Share this article

print logo

Officials express concerns over closing Huntley plant

New York State should look closer at other options before NRG Energy shutters the Huntley Station power plant in the Town of Tonawanda, local officials told the state Public Service Commission.

NRG plans to shut down the plant in March.

Erie County Executive Mark C. Poloncarz and other officials wrote a joint letter to the commission this week “to express our concerns about NRG’s action.”

“We know that often decisions are rendered, especially by New York State, without as much local impact and involvement as we’d like to see,” Poloncarz said Friday during a news conference at the Rath Building. “We certainly don’t want bureaucrats in Albany rendering a decision that’s going to have a negative impact for all of Western New York.”

Poloncarz signed the letter along with Town of Tonawanda Supervisor Anthony F. Caruana, Ken-Ton Schools Superintendent Dawn F. Mirand and Steve Weathers, the CEO of the Erie County Industrial Development Agency.

The letter said municipal officials want “to better understand the process under which NRG can retire the Huntley units and what options exist to forestall, prevent or ameliorate this eventuality or allow for potential repowering.”

Repowering, officials said, was an option that was supposed to be considered under state law before any decision to allow Huntley to be shuttered.

Switching from coal to natural gas or biofuels could then be weighed against the cost of transmission upgrades to the local electric system.

That process took place in Dunkirk two years ago, but officials said it was not followed with Huntley.

“There are enormous opportunities to re-power Huntley and dramatically reduce carbon emissions while preserving jobs and essential tax revenues,” said Ted Skerpon of International Brotherhood for Electrical Workers Local 97.

Besides failing to fully investigate repowering Huntley, the letter from Poloncarz and the other officials also expressed concerns about the ramifications of shutting down the Huntley plant, including:

• the loss of nearly 70 local jobs.

• elimination of nearly $6 million in revenue to the county, town and school district paid by NRG.

• an expected importation of coal-fired power from Ontario and Pennsylvania after Huntley’s closing to ensure reliability of the electrical grid.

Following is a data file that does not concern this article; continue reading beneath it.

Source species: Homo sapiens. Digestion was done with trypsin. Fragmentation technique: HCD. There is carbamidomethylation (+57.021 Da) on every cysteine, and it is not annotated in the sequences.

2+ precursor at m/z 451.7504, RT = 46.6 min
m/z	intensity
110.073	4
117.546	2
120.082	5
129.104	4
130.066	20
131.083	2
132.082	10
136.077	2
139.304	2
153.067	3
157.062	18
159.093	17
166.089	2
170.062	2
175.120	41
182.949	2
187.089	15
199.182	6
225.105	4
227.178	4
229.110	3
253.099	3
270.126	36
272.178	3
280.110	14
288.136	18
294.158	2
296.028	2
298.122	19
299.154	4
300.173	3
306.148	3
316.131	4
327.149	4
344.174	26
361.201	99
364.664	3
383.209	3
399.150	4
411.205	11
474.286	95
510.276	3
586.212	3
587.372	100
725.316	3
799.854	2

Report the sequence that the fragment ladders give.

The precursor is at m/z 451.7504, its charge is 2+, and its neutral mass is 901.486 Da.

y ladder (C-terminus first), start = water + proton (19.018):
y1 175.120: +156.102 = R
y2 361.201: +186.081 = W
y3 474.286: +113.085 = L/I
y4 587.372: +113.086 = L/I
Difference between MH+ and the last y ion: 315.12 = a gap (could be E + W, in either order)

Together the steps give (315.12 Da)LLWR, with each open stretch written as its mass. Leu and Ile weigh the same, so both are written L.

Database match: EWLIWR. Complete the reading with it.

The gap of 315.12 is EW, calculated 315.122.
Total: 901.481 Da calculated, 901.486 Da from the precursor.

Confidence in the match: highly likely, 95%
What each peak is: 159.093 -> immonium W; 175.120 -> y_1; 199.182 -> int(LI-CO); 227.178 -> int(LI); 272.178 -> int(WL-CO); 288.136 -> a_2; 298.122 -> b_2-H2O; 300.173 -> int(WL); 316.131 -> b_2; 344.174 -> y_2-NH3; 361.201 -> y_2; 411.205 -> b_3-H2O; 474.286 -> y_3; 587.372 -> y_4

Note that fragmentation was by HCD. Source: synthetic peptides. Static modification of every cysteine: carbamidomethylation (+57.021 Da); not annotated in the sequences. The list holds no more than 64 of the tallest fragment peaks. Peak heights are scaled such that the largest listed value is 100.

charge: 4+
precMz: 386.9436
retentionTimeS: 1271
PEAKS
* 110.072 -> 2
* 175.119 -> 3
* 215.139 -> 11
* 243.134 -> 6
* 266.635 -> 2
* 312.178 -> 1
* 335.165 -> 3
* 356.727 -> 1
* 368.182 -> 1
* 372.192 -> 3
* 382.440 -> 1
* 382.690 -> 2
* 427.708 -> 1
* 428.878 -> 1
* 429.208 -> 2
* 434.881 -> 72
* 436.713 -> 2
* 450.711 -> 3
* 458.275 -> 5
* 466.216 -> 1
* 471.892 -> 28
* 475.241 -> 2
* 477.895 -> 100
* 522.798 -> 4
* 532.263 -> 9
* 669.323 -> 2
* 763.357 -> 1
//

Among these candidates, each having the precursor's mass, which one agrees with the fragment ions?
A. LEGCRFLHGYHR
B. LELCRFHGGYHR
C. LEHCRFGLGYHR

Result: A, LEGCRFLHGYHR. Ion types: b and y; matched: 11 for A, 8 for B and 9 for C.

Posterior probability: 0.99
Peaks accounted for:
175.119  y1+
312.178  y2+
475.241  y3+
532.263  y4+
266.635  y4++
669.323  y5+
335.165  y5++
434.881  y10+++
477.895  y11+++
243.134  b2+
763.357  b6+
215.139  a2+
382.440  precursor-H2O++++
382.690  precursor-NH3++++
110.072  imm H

• environmental concerns over the toxic legacy that could be left behind by NRG at the site.

“They’re saying that closing will be dependent upon the importation of power from Canada as well as Pennsylvania,” Poloncarz said. “And we question how the reliability of our own network cannot be impacted … if they’re requiring the importation of power from outside of our area.

“It leads us to believe that there are many questions that need to be answered,” he said.

The officials asked the commission for answers to more than a dozen questions about Huntley’s planned closure and also for the inclusion of affected municipal officials in any “deliberations on the next steps regarding Huntley.”

The Clean Air Coalition, a grassroots environmental organization that spearheaded the “Just Transition” movement in the Town of Tonawanda, is treading cautiously in light of Friday’s gathering by municipal officials.

“Workers and residents of Tonawanda should not be made to pay for Huntley’s retirement,” according to a statement from Rebecca R. Newberry, Clean Air’s executive director.

Newberry lauded state officials for creating the Fossil Fuel Closure Fund in the days leading up to the end of the legislative session last June. A $19 million pool of money was allocated to help communities like Tonawanda transition following the closure of a power plant.

“As the governor considers his executive budget for 2016, we hope that he prioritizes Tonawanda and Erie County and increases funding to the established fund,” Newberry said.

Poloncarz said he was not concerned that any delays prompted by local officials would jeopardize the area’s ability to tap into that state fund.